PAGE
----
negligently failed to take appropriate security precautions and allowed the employee to return to the premises
negligently retained the shooter for years
negligently did not have a workplace violence program in place to protect employees.
Further complicating the issue is that some 22 states have passed laws that limit property owners’ ability to ban firearms in vehicles in parking areas, according to the Law Center to Prevent Gun Violence, a San Francisco-based gun-control advocacy group.

Putting politics aside, easy and immediate access to firearms in the company parking lot presents challenges for employers and their duty to provide ‘‘a safe and healthy work environment.’’ in addition, easy and immediate access raises concerns about the potential for employee violence by an employee with a ‘short fuse’ as an emotional response without a ‘cooling off’ period that would naturally occur if the employee had to go home or go purchase a gun.

To minimize the above referenced legal risk regarding negligence, vicarious liability and to promote a safe work environment, employers often implement workplace violence policies that include a ban on weapons at the workplace where they are legally allowed to do so. Negligence occurs when an employer does not take reasonable actions to address or prevent violence that was foreseeable or that they should have known may occur. Vicarious liability happens when an employer can be vicariously held liable for wrongful acts committed by an employee in the course and scope of their employment.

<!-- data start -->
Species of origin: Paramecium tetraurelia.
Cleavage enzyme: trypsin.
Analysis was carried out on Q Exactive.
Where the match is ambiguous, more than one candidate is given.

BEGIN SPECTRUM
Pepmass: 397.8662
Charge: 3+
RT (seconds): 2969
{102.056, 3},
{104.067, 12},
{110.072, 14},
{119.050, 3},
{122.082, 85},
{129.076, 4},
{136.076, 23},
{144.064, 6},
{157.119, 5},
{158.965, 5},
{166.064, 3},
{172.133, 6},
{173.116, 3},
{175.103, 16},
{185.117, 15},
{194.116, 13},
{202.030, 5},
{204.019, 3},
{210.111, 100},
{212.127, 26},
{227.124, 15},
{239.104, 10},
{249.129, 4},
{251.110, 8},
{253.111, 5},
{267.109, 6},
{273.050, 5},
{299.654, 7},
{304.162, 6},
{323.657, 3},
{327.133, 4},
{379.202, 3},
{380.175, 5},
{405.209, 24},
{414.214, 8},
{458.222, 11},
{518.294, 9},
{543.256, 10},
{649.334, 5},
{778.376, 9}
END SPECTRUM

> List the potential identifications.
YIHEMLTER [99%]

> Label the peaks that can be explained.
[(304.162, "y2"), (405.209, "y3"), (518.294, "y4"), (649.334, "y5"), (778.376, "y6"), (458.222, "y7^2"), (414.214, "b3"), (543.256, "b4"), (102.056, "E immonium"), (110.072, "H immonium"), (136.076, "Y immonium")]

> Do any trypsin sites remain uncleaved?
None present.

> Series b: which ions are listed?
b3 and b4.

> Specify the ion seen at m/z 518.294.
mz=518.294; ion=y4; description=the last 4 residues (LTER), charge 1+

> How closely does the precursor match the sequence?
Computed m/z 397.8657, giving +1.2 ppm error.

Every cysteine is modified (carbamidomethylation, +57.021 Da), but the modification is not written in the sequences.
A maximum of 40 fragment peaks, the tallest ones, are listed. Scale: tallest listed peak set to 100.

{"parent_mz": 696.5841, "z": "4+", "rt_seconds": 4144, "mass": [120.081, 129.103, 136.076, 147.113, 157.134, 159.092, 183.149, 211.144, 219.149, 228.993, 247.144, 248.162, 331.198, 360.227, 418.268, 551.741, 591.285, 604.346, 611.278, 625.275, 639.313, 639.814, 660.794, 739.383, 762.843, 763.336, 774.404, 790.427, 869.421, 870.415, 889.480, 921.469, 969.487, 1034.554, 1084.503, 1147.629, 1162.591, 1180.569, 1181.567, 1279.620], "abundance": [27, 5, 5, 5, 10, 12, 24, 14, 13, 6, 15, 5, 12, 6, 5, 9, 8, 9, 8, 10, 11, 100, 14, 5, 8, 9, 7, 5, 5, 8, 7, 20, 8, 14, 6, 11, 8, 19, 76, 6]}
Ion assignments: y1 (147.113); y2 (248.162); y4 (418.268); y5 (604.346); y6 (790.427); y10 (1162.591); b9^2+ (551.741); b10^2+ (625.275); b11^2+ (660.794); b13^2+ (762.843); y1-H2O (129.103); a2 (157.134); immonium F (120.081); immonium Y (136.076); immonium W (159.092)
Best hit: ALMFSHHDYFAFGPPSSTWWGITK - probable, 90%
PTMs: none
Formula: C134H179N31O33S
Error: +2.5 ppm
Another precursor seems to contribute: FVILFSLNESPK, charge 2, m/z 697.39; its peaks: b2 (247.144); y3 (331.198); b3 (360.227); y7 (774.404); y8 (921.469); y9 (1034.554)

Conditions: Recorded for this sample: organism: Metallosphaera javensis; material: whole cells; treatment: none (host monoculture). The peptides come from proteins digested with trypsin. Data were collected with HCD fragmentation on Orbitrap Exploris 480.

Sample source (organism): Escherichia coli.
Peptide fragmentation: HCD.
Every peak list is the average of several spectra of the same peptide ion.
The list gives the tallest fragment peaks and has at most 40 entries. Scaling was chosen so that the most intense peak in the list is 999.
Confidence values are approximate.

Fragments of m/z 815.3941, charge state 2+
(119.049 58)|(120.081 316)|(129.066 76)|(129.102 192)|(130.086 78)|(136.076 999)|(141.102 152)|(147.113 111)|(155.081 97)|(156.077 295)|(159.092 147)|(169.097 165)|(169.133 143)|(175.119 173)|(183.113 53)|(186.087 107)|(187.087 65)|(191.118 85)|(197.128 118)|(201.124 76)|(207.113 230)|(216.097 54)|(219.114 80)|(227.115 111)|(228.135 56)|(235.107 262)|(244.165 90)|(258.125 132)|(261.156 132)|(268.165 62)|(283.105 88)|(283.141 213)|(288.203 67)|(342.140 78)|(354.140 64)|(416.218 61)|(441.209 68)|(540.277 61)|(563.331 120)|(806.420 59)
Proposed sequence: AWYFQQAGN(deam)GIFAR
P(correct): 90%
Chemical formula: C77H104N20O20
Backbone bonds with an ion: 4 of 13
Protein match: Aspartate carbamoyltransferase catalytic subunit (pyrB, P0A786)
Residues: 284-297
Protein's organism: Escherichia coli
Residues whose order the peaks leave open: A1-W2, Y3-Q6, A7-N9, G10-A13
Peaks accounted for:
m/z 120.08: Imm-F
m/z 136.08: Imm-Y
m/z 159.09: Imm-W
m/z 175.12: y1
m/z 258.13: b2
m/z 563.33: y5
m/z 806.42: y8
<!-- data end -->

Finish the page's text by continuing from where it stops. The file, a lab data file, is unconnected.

While, there is no federal law that regulates weapons at private workplaces, beginning with Oklahoma, several states have enacted so-called guns-at-work laws. These laws, which are typically designed to protect employees’ rights to possess concealed firearms, vary in terms of their restrictions.

The following is a general overview of ‘Guns at Work’ or ‘Guns in the Parking Lot’ laws as they are sometimes referred to: 2

Protect employees’ rights to store firearms in their private vehicles even when parked in the employer’s parking lot.
Limit an employer’s ability to search vehicles on its property.
Prohibit discrimination against gun owners.
Permit employers to prohibit weapons at work if they post a required notice.
Subject an employer to fines for failure to comply with the law’s restrictions or requirements.
Provide protection to employers that comply, including immunity from injuries arising out of compliance.
Specify that employers can allow weapons at the workplace without violating the OSH Act general duty clause which states that a company is required provide a safe work environment from know work hazards, e.g., workplace violence.